NEW YORK — This year’s nationwide measles epidemic just surpassed a 25-year-old record, and experts say it’s not clear when the wave of illnesses will stop.
U.S. health officials on Thursday reported 971 cases so far this year. That eclipses the 963 measles illnesses reported for all of 1994.
It’s been 27 years since the nation saw this many measles cases — 2,237 cases were reported in 1992.
The Centers for Disease Control and Prevention updated the numbers Thursday.
Measles was once common in the U.S. but gradually became rare after vaccination campaigns that started in the 1960s.
Measles was eliminated in the United States in 2000, meaning it was no longer continuously transmitted in the country.
Illnesses have been reported in at least 26 states, but New York has been the largest contributor to this year’s milestone. As of May 29, there have been 550 confirmed cases of measles in the New York City and 254 confirmed cases in Rockland County as of May 28. Most of those cases have been in Orthodox Jewish communities with low vaccination rates.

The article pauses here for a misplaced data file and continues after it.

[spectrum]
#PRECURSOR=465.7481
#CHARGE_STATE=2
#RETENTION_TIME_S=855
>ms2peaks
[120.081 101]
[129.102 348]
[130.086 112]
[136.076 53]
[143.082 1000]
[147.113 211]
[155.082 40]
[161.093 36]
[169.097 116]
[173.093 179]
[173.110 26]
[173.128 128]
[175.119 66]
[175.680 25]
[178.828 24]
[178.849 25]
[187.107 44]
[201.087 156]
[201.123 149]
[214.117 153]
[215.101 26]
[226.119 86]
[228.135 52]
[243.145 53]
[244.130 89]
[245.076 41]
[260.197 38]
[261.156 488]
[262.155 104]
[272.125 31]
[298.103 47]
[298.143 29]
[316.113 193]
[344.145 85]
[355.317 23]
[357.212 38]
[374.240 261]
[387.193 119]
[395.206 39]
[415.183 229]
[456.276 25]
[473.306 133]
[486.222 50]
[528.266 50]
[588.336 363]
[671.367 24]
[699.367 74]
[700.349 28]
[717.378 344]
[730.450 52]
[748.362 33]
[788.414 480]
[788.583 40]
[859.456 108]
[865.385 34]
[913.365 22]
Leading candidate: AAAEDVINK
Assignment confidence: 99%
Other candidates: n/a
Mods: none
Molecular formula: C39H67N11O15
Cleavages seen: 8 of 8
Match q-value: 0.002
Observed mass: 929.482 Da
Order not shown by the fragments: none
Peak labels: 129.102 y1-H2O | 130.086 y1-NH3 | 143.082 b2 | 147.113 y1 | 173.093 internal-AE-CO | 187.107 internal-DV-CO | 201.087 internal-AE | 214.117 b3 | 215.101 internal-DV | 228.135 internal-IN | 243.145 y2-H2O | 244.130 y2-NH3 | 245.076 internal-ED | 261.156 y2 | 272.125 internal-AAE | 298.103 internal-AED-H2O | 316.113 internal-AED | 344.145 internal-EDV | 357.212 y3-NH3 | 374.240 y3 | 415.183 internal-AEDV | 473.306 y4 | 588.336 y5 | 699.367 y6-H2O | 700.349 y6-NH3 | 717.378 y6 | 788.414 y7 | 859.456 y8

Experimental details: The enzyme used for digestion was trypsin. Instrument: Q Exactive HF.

The elimination of the virus in the United States is attributed to widespread measles, mumps and rubella vaccination and a “strong public health infrastructure to detect and contain measles,” according to the CDC.
Measles is a highly contagious disease, with symptoms including rash, high fever, cough, runny nose and watery eyes. It is easily spread through the air when someone coughs or sneezes. People can also become sick if they come in contact with an infected person’s mucus or saliva.
Associated Press and CNN contributed to this report.